Híkuli walúla sälíami: Hikuli of great authority. An especially large peyote surrounded by smaller plants, viewed by the Tarahumari as its servants. Special reverence is paid to these plants in deference to their peyote deity (male). [see Lumholtz 1902] Possibly the same as Thord-Grey’s Hi-kuri waru-ra seriame. Said to be the most powerful peyote and to grow buttons up to 12 inches in diameter. Thord-Grey suspected it was a mythical plant.
Hi-kuri owa-me: “Peyote medicine” peyote prepared as drink by Tarahumara shaman [Thord-Grey], owa-me is the Tarahumara word meaning “medicine”
Hi-kuri waname: [Thord-Grey], [Also given as Híkuli wanamé “The Superior Peyote” by later authors] Tarahumara name thought to refer to an especially powerful peyote but it is also thought by others to refer to a Mammillaria or another cacti. [also encountered as Híkuli houanamé; Híkurí-íkuríwa is thought to mean the same.]
Hi-kuri wikara-re: Peyote song (Tarahumara)
Mother Hurimoa: Thought to refer to the Cora peyote goddess.
Seimayi: Kiowa peyote goddess (meaning “Peyote woman”)
Rhaïtoumuanitarihua-hicouri: Huichol differentiation of one of two “kinds” of peyote; this one is thought to have less physiological effects. Meaning “Peyotl of the Goddesses”
Tzinouritehua-hicouri: Huichol differentiation of one of two “kinds” of peyote; this one is thought to be more active and more bitter. Meaning “Peyotl of the Gods”
According to Aberle the following three Navajo terms are used in ceremonies to refer to the peyote:
ni’iln’íí’ sizínii “that which stands in the middle of the earth”
yak’ashbąąh doo bínii ’ohí “nothing is hidden from it from horizon to horizon”
nihook’eh doo bínii’oh “nothing is hidden from it (even) in a storage crypt”
Numerous other plants are also called peyote or by the local native name used for peyote. Some are cacti but many are not. None are known to be hallucinogenic but many are toxic. Not all are active or even used by people for any purpose.
Good discussions or a listing: See Bye 1979, Bruhn 1973, Bruhn & Bruhn 1973, Ott 1993, LaBarre 1989, Ochoterena 1926, Rätsch 1998, Schultes 1937a & 1937b, Slotkin 1955 & Smith 1998/2000.
Many other cacti are equated with peyote or held in similarly high regard. None are known to contain proven hallucinogenic substances unless at exceedingly trace levels. See Bye 1979, Bruhn 1973, Bruhn & Bruhn 1973, LaBarre 1989, Schultes & Hofmann 1980, Smith 1998 & 2000, & Trout Cactus Chemistry By Species 2014 Light for ethnobotanical information on other cactus species thought to be potentially active.
Mescal [Note 13] is a distilled drink prepared from the sap of some Agave species. It arises from the Náhuatl word Mexcalli; for the cooked Agave which is used to make the alcoholic drinks pulque since early times and was distilled into mescal after the Spanish invasion. Mescal buttons as used for peyote arises from early confusion of the effects of peyote with that of alcohol. The word mescal has most often been used in reference to the cooked agave hearts which are eaten as a food.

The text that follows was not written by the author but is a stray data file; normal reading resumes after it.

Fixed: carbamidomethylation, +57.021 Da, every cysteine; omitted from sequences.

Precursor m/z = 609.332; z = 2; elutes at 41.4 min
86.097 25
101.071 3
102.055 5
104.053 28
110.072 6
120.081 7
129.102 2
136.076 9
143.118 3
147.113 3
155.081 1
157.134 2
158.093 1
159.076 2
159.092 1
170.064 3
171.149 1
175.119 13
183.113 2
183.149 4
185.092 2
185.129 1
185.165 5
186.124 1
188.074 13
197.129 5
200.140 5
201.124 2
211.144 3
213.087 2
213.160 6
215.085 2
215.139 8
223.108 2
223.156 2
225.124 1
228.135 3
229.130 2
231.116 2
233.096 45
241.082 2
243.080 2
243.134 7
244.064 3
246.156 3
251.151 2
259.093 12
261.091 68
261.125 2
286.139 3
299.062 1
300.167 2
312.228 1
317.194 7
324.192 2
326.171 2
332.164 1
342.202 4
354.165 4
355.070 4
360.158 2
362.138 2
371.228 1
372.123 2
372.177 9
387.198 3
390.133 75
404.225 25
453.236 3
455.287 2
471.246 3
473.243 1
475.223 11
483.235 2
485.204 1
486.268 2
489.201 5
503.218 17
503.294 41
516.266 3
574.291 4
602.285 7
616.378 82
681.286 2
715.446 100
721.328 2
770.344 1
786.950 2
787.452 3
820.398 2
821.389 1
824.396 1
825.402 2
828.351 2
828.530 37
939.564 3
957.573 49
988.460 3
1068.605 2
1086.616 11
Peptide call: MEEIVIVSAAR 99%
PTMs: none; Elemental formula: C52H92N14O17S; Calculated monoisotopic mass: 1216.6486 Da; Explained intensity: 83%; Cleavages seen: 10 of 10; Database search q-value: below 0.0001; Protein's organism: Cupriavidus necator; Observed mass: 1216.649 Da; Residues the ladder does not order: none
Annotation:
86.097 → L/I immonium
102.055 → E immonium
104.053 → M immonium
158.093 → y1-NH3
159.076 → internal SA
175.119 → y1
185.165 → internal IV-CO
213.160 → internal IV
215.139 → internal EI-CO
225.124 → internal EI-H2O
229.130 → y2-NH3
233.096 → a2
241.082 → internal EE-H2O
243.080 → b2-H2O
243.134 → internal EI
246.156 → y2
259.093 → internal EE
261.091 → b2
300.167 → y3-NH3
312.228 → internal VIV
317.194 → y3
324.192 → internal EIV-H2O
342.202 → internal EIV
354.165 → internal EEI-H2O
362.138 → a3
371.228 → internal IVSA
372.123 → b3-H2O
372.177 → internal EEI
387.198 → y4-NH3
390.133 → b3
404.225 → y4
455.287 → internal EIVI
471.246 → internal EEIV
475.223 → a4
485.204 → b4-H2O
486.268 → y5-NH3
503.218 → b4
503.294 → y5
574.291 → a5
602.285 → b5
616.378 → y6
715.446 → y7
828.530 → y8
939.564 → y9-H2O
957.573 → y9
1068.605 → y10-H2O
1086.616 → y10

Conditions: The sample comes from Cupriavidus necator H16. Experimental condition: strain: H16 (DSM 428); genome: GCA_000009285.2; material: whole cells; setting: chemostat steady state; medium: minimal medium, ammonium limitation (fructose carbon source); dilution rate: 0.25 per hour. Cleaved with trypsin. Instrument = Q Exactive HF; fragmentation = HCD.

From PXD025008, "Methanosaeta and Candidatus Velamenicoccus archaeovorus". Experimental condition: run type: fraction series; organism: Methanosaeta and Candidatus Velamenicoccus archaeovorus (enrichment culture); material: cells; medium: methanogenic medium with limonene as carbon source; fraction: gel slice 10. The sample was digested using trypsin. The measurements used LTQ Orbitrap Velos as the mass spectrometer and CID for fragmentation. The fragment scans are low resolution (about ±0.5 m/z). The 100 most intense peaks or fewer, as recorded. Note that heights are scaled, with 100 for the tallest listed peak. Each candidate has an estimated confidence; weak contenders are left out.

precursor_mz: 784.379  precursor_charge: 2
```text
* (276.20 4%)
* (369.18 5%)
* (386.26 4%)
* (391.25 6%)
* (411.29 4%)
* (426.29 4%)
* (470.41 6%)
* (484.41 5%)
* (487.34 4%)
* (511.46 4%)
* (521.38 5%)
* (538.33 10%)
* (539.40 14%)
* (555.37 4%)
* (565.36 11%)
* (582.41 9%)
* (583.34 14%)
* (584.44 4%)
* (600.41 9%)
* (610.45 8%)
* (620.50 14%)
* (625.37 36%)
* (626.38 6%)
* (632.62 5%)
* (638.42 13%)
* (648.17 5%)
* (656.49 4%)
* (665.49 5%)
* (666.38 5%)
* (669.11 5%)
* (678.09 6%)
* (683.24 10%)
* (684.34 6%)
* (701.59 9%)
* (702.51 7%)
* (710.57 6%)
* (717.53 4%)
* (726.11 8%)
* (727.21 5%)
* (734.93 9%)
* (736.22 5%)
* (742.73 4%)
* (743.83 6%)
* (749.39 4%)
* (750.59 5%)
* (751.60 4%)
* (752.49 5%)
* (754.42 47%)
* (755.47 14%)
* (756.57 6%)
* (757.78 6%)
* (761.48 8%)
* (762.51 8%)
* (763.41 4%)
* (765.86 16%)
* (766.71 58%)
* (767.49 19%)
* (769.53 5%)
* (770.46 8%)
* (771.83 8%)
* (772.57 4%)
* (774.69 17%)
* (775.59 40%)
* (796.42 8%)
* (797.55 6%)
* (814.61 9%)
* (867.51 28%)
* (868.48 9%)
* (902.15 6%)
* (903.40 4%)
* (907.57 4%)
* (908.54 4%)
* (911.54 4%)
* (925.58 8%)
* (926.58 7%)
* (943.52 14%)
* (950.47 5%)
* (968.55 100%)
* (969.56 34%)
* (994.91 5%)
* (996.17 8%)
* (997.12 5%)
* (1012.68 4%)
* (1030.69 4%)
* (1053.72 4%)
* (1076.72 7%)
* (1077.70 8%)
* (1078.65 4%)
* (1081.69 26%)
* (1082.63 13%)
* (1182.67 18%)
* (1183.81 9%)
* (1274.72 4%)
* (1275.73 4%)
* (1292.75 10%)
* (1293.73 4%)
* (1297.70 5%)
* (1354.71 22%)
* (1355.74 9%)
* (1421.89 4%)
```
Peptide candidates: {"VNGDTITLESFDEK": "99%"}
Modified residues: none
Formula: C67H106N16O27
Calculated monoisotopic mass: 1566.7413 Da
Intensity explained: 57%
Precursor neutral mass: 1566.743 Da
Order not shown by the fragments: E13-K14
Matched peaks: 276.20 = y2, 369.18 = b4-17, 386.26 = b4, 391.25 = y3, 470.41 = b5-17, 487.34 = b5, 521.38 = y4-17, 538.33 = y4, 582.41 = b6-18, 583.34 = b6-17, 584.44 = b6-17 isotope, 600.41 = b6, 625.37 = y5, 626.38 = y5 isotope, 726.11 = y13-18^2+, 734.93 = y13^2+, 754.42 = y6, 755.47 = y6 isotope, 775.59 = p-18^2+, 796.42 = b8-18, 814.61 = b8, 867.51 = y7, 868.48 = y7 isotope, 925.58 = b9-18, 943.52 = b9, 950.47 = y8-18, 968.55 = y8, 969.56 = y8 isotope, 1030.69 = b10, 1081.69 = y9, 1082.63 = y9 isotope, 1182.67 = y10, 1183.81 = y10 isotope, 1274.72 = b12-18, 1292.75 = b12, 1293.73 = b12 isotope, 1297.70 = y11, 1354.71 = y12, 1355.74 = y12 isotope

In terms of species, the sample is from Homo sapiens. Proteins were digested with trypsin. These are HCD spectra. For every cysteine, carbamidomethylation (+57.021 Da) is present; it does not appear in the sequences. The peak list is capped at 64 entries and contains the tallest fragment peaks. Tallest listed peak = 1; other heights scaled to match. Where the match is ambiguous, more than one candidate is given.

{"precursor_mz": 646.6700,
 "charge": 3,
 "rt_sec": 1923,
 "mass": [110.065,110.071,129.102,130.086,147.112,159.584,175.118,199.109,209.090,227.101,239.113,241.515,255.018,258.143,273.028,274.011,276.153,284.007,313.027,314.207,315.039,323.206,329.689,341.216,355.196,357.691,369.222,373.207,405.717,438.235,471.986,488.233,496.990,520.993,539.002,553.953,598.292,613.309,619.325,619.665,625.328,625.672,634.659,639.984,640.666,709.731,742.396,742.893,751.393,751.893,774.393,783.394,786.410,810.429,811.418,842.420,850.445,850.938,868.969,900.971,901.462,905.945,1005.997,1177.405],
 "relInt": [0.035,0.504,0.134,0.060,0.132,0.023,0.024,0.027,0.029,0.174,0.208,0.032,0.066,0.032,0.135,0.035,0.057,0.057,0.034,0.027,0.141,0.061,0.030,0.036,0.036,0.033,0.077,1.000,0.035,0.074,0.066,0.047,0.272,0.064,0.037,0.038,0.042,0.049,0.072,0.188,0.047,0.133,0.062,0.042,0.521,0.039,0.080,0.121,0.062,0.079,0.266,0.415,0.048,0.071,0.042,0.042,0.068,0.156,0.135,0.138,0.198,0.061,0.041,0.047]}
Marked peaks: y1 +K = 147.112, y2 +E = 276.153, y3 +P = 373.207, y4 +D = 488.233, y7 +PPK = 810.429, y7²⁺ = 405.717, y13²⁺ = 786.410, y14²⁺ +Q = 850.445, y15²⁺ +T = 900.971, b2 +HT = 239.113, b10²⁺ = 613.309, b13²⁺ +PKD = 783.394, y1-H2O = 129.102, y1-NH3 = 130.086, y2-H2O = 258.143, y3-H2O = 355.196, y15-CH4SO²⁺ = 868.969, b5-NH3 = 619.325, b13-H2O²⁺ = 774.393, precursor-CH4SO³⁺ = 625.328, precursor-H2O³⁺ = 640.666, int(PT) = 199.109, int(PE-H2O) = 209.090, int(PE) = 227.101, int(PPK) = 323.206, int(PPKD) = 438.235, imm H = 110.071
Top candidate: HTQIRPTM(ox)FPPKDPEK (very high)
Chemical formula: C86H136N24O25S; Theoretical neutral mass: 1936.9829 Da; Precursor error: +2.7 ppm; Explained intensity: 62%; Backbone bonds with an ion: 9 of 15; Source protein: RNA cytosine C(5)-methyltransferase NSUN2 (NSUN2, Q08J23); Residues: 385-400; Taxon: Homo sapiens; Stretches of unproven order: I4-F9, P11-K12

As Ott 1993 points out, in Europe they certainly had nothing else they could describe it in terms of, and many of the early common names used equated its action with alcohol, such as ‘Dry whisky’, ‘Whisky cactus’, ‘Whiskey root’ or ‘White mule’, a post Civil War name for the plant, which Ott mentions refers to ‘moonshine’ or home-made liquor [Note 14]. Similarly, Rauh’s word: ‘Schnapskopf’ means ‘liquor head’.
Schultes 1937b accurately points out that many native users resent the use of the name mescal, as the associations with alcohol and its attendent evils are totally inaccurate. He also mentions that most of peyote’s opponents have objected to its use due to a misunderstanding or misrepresentation of its effects based on the mistaken presumption that they were similar to alcohol. [Similarly have been presented, by its opponents, the absurd notions that it was variously marijuana, cocaine or opium-like. Sometimes, as was the case with alcohol earlier, this arises from a “tastes-like-chicken” phenomenon when someone is trying to describe something lacking any frame of familiar reference by its comparison with their closest known experience. However, in these cases, this is often chosen with deliberate pejorative or dismissive intent as the intended audience is typically programmed to respond in predictable ways to words like “morphine,” “opium”, “dope” and “hashish”.
It should be suspected that use of the name “LSD cactus” was intended to similarly cast undeservedly perjorative connotations by linking the cactus to the wild oversensationalism and demonification of LSD by the press. Whoever coined the word obviously had no experience with either peyote or LSD.
Mescaline is ‘LSD-like’ only in the same sense that beer is ‘whisky-like’ or opium is ‘heroin-like’; perhaps even less so. While there may be some underlying truth on a generalized and superficial level, this is a deliberate mischaracterization certain to cause a gross misunderstanding of its effects by the uninitiated.